News | May 11, 2010

SRS Safe, Effective for Children with Arteriovenous Malformations

May 11, 2010 - Stereotactic radiosurgery using gamma knife is a safe and effective option for selected children with arteriovenous malformations, according to a recent study presented at the American Association of Neurological Surgeons Annual Meeting in Philadelphia last week.

An intracranial arteriovenous malformation is an abnormal tangle of blood vessels in the brain. In an arteriovenous malformation, the blood passes directly from arteries to veins via the abnormal vessels, and the brain is not allowed to absorb oxygen from the blood, which can result in stroke-like symptoms, seizures or other symptoms. Arteriovenous malformations appear to be congenital. About 0.14 percent of the population has an arteriovenous malformation.

The gamma knife is a radiosurgical treatment that delivers a dose of gamma radiation to the target with surgical precision. It is also the most accepted and widely used radiosurgery treatment in the world.

"Using stereotactic radiosurgery, focused radiation is directed to the arteriovenous malformation causing the vessels to slowly block off over several years and the majority of patients are protected from the risk of intracranial bleeding," said Bruce Pollock, M.D., a Mayo Clinic neurosurgeon and the author of the study.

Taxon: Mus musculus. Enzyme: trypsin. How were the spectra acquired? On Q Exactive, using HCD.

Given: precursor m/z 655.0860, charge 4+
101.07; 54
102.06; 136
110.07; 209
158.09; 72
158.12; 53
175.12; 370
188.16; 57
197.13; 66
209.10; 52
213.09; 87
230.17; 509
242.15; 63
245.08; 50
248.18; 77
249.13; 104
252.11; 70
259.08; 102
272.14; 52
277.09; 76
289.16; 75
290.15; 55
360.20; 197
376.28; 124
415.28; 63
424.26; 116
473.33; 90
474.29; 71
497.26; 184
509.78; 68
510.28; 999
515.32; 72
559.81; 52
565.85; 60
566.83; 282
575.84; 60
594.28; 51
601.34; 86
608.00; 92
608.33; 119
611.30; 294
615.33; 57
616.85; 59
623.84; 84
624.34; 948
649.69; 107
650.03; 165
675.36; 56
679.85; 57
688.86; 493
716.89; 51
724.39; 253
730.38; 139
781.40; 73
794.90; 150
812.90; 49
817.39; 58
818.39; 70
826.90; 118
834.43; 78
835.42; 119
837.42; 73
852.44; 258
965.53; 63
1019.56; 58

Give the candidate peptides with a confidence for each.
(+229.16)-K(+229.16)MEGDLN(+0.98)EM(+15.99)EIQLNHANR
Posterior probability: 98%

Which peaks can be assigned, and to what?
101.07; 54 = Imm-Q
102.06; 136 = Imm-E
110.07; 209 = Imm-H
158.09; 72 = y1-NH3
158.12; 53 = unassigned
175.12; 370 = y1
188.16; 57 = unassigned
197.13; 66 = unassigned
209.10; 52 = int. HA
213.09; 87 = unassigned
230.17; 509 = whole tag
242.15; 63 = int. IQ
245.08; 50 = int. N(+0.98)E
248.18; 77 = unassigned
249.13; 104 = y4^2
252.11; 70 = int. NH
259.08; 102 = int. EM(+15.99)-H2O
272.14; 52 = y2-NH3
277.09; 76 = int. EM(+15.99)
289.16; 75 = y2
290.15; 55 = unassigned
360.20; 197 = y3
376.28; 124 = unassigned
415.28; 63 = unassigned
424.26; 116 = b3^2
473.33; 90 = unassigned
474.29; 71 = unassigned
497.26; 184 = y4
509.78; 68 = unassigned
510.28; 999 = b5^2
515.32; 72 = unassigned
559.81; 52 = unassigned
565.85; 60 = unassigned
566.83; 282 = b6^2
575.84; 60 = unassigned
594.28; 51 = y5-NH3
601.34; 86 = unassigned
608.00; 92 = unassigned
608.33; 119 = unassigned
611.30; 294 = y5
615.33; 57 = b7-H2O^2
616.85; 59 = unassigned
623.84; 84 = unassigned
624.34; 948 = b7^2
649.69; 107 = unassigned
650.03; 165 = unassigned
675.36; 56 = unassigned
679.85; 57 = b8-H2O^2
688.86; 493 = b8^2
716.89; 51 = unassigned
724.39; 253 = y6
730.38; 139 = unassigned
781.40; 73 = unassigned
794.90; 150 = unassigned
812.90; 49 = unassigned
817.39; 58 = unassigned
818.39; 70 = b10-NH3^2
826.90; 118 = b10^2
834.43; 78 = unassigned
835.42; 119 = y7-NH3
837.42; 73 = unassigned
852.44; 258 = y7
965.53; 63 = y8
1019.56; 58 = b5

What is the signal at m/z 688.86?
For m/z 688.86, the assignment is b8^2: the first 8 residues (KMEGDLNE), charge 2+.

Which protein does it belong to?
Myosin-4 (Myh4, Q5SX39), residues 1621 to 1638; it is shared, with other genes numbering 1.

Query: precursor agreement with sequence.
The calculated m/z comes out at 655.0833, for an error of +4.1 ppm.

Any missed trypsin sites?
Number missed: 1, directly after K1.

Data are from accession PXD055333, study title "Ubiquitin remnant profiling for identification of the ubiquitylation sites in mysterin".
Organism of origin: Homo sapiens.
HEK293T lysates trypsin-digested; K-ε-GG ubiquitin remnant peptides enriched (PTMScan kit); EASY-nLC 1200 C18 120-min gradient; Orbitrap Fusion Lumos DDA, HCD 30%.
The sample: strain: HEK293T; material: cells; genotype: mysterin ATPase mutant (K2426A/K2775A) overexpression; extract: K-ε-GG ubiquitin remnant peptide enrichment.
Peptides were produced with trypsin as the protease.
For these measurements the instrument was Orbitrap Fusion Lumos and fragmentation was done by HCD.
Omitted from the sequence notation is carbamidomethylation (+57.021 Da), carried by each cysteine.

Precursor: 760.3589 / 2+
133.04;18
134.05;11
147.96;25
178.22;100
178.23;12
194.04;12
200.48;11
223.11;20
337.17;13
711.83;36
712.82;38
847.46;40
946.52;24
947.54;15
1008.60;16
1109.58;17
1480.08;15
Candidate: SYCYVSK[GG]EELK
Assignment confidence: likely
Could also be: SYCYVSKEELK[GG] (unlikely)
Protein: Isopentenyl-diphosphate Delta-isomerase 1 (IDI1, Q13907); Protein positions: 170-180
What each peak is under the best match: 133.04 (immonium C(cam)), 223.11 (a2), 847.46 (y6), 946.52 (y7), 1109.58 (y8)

Pollock and a team of Mayo Clinic researchers collected data from 48 patients, ages 18 or under, who had Gamma Knife stereotactic radiosurgery for an arteriovenous malformation between 1990 and 2007 and had more than 12 months of follow-up data. Twenty-seven patients (57 percent) had a previous brain hemorrhage, and 15 of the arteriovenous malformations were in deep locations. The team found that 52 percent (25 patients) had obliteration of the malformation after their initial radiosurgery. Repeat radiosurgery was performed in 12 patients, five of whom had obliteration, for a total obliteration rate of 63 percent. Three patients had radiation-related deficits after initial or repeat radiosurgery, but no patients had arteriovenous malformation bleeding, neuro-cognitive decline or radiation-induced tumor after radiosurgery.

"We believe that Gamma Knife stereotactic radiosurgery is a safe treatment option for many children with arteriovenous malformations," said Pollack.

For more information: www.mayoclinic.orgstereotactic-radiosurgery/gamma-knife.html and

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